All that changed one day momma. I wished you had been there. I was running in the park and somehow ended up meeting a nice young lady who was also out exercising. We talked for a while and I got her phone number. We went out several times. We had so much in common momma, our backgrounds were almost similar. We always had so much to talk about. We understood each other’s feelings. I fell in love with her momma, and it scared me so. I had never opened myself up so much to anyone since poppa died. I couldn't tell you about the situation without you finding out about how I had felt since his death. So late in your life, I didn't want to do anything to hurt you so I kept quiet. I always believed that the situation would work itself out. I was afraid of commitment, but I wanted to be with her more than anything. Momma, she was so beautiful that sometimes just looking at her made me want to cry from sheer joy. I can still remember each and every little look she could bring to her face at any given moment.
Momma, do you remember how everyone always called me Scrooge at Christmas? I never seemed to be able to enjoy the holiday as much as everyone else. I always believed that Christmas was a magical time, but the magic faded each year you got older. For Christmas I gave this girl a small trinket, it wasn't much, but it was all I could afford. It was a music box that I found at a second hand store and had refurbished using everything poppa had ever taught me about woodworking. When I got finished with it, it was hardly recognizable. I gave it to her one night, and the look on her face as she wound it up and heard it for the first time was that of a six year old having just found her stocking that Santa had filled. The magic was back for a brief moment. I fell even further in love with her in that special moment.
Months passed, and we continued going out, but I could not bring myself to commit to the long term. She moved in with me, and I thought that eventually I would be able to ask her to marry me, and I thought she was patient enough to wait, but I came home one night and she was gone. All of her stuff was gone from the apartment. Her letter said that she had to go on with her life, she couldn't waste her life watching me waste mine. Two months later I saw in the paper that she was getting married. That was right before I came home the last time. She was the real reason I returned momma, not the job interview excuse that I gave you. I just felt like coming home again. No matter where I go, your house, the one I grew up in is the only place in the whole world that I feel safe anymore. I try to feel secure where I am, but for some reason, it seems my troubles can't get to me when I'm at home. I miss the big spooky house. I miss the forest in the back, and the little river that flowed behind our house.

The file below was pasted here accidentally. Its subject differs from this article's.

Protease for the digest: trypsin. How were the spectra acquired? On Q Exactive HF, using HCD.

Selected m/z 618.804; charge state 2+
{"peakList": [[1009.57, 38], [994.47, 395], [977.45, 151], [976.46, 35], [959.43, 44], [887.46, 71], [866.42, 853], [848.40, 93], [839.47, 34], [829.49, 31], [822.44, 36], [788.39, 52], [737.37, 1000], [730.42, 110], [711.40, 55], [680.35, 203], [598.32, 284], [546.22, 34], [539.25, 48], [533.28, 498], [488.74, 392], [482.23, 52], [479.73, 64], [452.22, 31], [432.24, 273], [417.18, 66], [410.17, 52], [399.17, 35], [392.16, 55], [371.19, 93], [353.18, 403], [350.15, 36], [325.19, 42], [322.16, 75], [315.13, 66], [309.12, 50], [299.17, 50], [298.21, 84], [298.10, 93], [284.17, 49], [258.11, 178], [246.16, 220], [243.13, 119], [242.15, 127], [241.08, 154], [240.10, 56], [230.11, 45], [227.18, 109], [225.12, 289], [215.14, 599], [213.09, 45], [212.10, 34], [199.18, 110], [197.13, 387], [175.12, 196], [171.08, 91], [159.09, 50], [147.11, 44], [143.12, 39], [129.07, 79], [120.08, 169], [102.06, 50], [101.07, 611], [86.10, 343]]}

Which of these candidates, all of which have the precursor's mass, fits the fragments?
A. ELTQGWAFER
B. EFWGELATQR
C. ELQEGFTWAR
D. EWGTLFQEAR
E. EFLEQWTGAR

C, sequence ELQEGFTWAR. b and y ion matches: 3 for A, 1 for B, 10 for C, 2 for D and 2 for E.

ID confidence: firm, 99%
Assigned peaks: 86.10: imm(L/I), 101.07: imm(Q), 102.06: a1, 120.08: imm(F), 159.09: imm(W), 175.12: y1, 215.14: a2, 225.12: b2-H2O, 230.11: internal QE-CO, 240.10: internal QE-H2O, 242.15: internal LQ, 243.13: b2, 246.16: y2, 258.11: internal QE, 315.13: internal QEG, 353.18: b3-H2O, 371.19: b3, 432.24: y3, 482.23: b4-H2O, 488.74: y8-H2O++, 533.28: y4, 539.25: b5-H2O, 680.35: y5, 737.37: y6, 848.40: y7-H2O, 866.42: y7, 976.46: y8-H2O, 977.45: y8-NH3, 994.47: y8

I miss you momma.
Did I ever tell you that things got so bad that I tried to kill myself momma? I have never felt more shame than I do right now at having admitted that to you. I know how disappointed you would have been if I had done it. It wasn't really something I planned momma, circumstances were right and I almost ended my life.
I came home drunk one night, and just happened to catch a glimpse of myself in the mirror in the hall. For a brief moment I thought I was looking at a stranger. The hollow eyed weakling in the mirror was no one I recognized. All of the problems I had came crashing down on me right then, and I went to find my sleeping pills. With the amount of alcohol in my system, the pills would have done their job quickly and painlessly. As I started to open the bottle I looked into the mirror again, and for just a moment, a quick flickering I saw poppa again. He was standing there shaking his head at me, disappointment filled his eyes. Growing up, whenever I had done something wrong, I always hoped I would be getting a whipping for my trouble, because no beating ever hurt more than poppa looking at me with those disappointed eyes. I threw the pills across the room and sank to my knees and wept the remainder of the evening. The next day I quit drinking and sought out counseling. I hope poppa is not disappointed in me momma, I couldn't stand the thought of his pain at my shortcomings. Are you disappointed momma? Have I been a failure? I hope not, but sometimes it sure feels like I am.